HSC Science Syllabi: Everything you need to know
For the first time in 17 years, the NSW HSC syllabus is being overhauled
New school assessment standards will be introduced commencing in January 2018. If you’re starting Year 11 in 2018, you’re part of the group of trailblazers who will be learning the new content for the first time. This means you’re going to need to understand what to expect next year to nail your final HSC year in 2019. In this article, we’ll explain the most important things to know about the new Year 11 Sciences curriculum, how you’ll be impacted, and how Talent 100 is gearing up to help you to ace the HSC in 2019.
1. Why did we need new HSC science syllabi?
It’s been 17 years since the current HSC curriculum was developed, and according the the New South Wales Education Standards Authority (NESA, formerly BOSTES), “The changes are designed to help motivate and challenge students to achieve at their highest possible level, reduce excessive stress and give students more skills and career options.” Will that really be the outcome of the changes? We’ll wait and see.
2. When will the changes be rolled out?
The new HSC syllabus will be incrementally rolled out across NSW with the first students commencing the new syllabus in Year 11. Here’s a timeline for all the HSC science syllabus updates, as well as the updates scheduled for all other syllabuses:
Note: Advanced Mathematics students, will remain on the current syllabus for the HSC as the new syllabus updates have been delayed until 2019.
3. How are the HSC Science syllabi changing?
The Physics, Chemistry and Biology syllabi have a greater emphasis on literacy and numeracy, as well additional pracs. The topic content has also been updated from the current syllabus to make more sense in our rapidly changing world.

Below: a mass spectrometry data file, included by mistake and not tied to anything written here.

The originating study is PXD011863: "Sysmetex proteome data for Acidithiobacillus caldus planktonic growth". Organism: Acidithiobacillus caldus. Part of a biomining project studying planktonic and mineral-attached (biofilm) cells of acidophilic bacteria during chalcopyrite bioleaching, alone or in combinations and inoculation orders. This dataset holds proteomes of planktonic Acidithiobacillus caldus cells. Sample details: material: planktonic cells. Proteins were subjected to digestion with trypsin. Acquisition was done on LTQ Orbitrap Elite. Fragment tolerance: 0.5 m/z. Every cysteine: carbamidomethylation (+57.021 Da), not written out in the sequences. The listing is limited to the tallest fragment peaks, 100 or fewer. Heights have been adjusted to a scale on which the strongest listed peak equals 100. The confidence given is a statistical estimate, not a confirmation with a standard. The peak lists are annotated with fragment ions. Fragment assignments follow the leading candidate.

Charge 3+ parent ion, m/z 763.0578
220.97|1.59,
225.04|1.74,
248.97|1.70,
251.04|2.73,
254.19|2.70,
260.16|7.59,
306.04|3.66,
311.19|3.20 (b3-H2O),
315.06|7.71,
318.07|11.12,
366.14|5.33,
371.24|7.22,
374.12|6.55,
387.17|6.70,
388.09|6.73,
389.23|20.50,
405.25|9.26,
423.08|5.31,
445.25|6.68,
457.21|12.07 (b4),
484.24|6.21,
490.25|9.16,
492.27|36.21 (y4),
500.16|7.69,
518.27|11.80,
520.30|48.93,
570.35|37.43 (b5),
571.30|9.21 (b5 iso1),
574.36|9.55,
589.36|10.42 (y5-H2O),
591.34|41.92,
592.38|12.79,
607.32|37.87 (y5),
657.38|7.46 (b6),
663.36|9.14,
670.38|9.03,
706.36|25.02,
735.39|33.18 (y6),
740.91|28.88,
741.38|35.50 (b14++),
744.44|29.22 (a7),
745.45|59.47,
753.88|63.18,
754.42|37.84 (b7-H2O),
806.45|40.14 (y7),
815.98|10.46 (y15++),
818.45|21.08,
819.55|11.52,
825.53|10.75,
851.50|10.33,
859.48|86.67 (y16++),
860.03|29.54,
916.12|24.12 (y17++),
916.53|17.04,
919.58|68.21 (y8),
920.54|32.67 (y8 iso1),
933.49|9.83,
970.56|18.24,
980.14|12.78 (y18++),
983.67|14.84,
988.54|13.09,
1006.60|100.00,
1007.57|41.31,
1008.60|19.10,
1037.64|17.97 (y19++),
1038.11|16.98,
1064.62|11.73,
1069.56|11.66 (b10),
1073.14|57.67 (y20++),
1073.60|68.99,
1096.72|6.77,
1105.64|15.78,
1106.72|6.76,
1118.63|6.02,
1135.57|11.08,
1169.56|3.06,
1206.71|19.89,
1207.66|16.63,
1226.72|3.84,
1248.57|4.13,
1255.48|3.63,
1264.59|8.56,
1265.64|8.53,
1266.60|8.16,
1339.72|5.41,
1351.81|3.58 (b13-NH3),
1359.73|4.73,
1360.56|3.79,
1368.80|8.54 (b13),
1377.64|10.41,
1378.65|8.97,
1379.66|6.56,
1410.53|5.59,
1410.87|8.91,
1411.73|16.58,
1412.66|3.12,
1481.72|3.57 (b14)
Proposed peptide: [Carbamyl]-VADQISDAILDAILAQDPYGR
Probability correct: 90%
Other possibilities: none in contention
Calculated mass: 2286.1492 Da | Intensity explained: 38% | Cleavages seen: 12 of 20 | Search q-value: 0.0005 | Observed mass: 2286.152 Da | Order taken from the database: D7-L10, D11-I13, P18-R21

The courses also focus on developing a deeper understanding of scientific principles and theories, rather than their context as in the previous syllabus. The focus on ‘science history’ has been diminished, while a greater emphasis is being placed on application of scientific theory.
Another new element of the courses in 2018 is a ‘depth study’. The depth studies will allow you to investigate areas of interest in more detail and consolidate your research skills which will be essential for further studies. This is an entirely new element of the syllabus.
The new Year 11 and Year 12 courses are divided into four modules and a skills component.
The modules develop your knowledge and understanding of core concepts that will be assessed in the final year of HSC and the skills component aims to develop skills at the core of conducting practical and secondary-sourced investigations in science.
“Working Scientifically” is woven throughout the syllabus and each module includes a specific focus on some (or all) of the Working Scientifically skills. These scientific skills components will focus on skills such as analysing data, planning and conducting investigations or problem solving. In the skills component you’ll have the opportunity to design, develop and conduct investigations both individually and collaboratively within the context of the module you’re studying.
4. How will the new HSC impact you?
Unlike previous years, you won’t have past exam papers to give you an indication of the style of questions and the standard expectations for your final year of the HSC. For your HSC, you will need to be more reliant on your teachers (and of course your Talent 100 Mentors) to guide you through the new courses.
On the surface, this might seem daunting but fear not! You will benefit from being better prepared to apply your understanding of complex scientific theories to the real world. That’s because it’ll place you in a better position for success at university and future career.
5. What additional resources are there to prepare for the new syllabi?
To support you through the new HSC, Richard Chua and our Academic Heads have been busy revising our preliminary Science courses to align with the new syllabus. In 2018, we’ll have new Physics, Chemistry and Biology courses with revised content, more practicals, extra online activities and improved reporting.
To find out more about the HSC new syllabus check out the NESA site for full syllabi, detailed course information and FAQs.
For parents, NESA has a prepared a Parent Guide which you can download here detailing the changes in more detail.
The full Physics, Chemistry and Biology syllabuses can be found here: